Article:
One of my best friends from high school recently found herself suddenly in the midst of a divorce, and it has devastated her and her two children. I feel like this is supposed to be my opportunity to pass on wisdom to my friend, to say all the right things and none of the wrong ones, to be a living-breathing-walking-talking example of how to survive divorce. Except I feel none of those things. Somedays I still feel like I barely made it out alive, and I honestly don’t even know how I got here. I recommended some books to her that helped me, told her that I love her and I am here for her, and I started pinning more quotes about “strength” and “womanhood” in an act of virtual support (I should also maybe mention that this friend lives across the country, so virtual support is one of the better things I can think to do, although I do wish I could buy her coffee and take her to the movies and cry with her and hug her everyday). I want to tell her that someday this will all be better, but I honestly feel like a phony. Yes, I am living this amazing, incredible life and I am so so happy – in my career, in my friendships, in my relationship with my boyfriend. I don’t wish to have my old life or my old marriage back for one second. But my heart still aches sometimes. I wonder if I’ll ever fully be over the pain of my divorce. If I’ll ever be able to visit my hometown {where my parents live} and not worry about running in to him or his family, or if I will ever not be flooded with memories when I drive by my old high school. Will I ever stop holding my breath when one of our mutual friends announces on facebook that they are so happy for so-and-so and their engagement, and feel relief only when I don’t see his name? What about when I drive by a project that his company is working on? There are only about a million of those in Los Angeles, one that just started down the street from where I live now. Will I ever not be sad that I don’t get to have a relationship with his sisters or his parents, one that I had for over ten years and then was just ripped away from me? Will I ever want to go to a high school reunion or will my fear of running into him always outweigh my desire to see other people that I love? Will I ever be able to enjoy an entire holiday without thinking, even for one moment, about our traditions, our memories? As happy as I am now, I worry that I will never have a life that is fully present in the one that I am living now. And so when people tell me, “Oh well at least B. has you” and “I’m sure you will be such a good support for her as she goes through this” I panic just a little bit more. I never felt prepared or equipped to survive my own divorce, and I certainly don’t feel like I can be much help to anyone else. I wish so badly that that was the case. I want to be able to say all the right things, all of the time. I want to be this Elizabeth Gilbert beacon of hope for her, but instead I have been incredibly triggered by my friend and her divorce and I find myself crying all the time now. I am so incredibly sad for her and my heart aches for what I know she is going through. I try to pray for her, but the words that come out are more like “please please please please please please please please just be with B. And with me. Amen” and then I dissolve into a pile of tears again. Meanwhile, I am the busiest I have ever been- with my career, family obligations, party planning, social media whirlwind-stuff, studying for my LCSW exams, etc etc. I don’t even watch TV anymore and I can’t remember the last time I made it to crossfit. That will all change hopefully soon, but it all just feels like too much sometimes. Somedays I don’t even want to be happy-and-thriving-Adriana because I’d much rather be eats-chocolate-for-breakfast-doesnt-get-dressed-and-naps-all-day-Adriana. And now, I’m two years out from my divorce and the thing that one friend said to me in an attempt to comfort me has come to fruition and I could not be more upset about it.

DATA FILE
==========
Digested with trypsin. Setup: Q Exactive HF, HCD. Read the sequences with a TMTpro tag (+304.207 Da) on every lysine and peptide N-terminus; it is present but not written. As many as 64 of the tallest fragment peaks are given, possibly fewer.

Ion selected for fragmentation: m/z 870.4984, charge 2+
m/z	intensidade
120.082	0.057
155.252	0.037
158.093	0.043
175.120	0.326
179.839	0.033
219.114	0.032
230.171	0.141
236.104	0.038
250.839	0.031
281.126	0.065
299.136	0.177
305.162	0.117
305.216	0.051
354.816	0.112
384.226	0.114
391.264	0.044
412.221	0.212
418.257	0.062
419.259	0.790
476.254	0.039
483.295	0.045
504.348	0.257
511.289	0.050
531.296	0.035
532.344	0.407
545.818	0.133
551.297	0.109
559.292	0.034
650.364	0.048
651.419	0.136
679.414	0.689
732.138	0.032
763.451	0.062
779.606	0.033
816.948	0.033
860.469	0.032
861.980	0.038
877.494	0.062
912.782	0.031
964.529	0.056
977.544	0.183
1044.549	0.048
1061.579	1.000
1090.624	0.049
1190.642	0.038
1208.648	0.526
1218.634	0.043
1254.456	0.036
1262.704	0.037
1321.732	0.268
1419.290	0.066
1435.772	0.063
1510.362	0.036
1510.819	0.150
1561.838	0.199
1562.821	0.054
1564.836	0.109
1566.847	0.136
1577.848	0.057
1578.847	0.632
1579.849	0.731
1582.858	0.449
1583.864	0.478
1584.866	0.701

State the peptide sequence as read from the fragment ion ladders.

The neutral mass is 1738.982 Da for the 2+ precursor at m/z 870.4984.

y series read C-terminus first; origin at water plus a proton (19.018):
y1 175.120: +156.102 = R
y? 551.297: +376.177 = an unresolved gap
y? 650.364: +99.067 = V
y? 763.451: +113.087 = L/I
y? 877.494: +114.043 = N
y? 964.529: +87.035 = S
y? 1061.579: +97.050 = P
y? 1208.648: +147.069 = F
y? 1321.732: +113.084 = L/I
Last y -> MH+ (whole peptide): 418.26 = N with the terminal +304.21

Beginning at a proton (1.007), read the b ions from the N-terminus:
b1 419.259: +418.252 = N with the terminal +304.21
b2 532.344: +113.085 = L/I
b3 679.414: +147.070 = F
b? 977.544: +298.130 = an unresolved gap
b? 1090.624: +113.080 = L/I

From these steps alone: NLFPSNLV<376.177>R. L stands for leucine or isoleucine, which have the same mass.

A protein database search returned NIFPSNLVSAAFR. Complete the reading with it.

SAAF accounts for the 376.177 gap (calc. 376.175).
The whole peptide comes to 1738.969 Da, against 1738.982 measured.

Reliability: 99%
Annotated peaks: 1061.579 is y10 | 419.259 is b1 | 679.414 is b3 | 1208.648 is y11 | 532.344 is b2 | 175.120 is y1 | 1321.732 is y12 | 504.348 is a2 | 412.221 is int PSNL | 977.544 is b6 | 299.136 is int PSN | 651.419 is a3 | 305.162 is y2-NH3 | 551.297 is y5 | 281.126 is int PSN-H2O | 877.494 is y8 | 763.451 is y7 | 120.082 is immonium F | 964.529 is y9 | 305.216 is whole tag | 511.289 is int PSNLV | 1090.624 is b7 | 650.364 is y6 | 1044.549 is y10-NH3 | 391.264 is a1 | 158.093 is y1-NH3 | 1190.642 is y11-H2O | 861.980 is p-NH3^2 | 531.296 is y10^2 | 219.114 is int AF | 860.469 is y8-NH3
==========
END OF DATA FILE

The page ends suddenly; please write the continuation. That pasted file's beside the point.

I don’t feel like an inspiration. I feel like the antithesis of all inspiration that ever was. And so I will end with a quote that helped me immensely, but I have nothing inspiring to say of my own.

“And once the storm is over, you won’t remember how you made it through, how you managed to survive. You won’t even be sure, whether the storm is really over. But one thing is certain. When you come out of the storm, you won’t be the same person who walked in. That’s what this storm’s all about.” – Haruki Murakami

Comment

  1. I am a little over 6 months out since my divorce…your post really touched me…It sounds like we feel very similar about our divorces…IT IS HARD!!!! I would not wish this on my worst enemy. …some days I feel like a top just spinning and I’n not sure where I am going to land….but I just keep going….and somehow I have made it this far….Thanks to God, my family and my amazing friends…oh and my two Chihuahuas….don’t know what I would do without them….But thank you for sharing….your words really touched me. I am glad you are doing better and wish you all of the best! I love your Instagram and just subscribed to your blog! xo

    • You’re right, it is hard. I think when I was 6 months out, that may have been one of the hardest times. You’re far enough out, but it’s all still so fresh. I’m glad to hear you have a great support system, that makes all the difference in the world (and yes, let’s make a big difference too!) thanks for your kind words Kelly!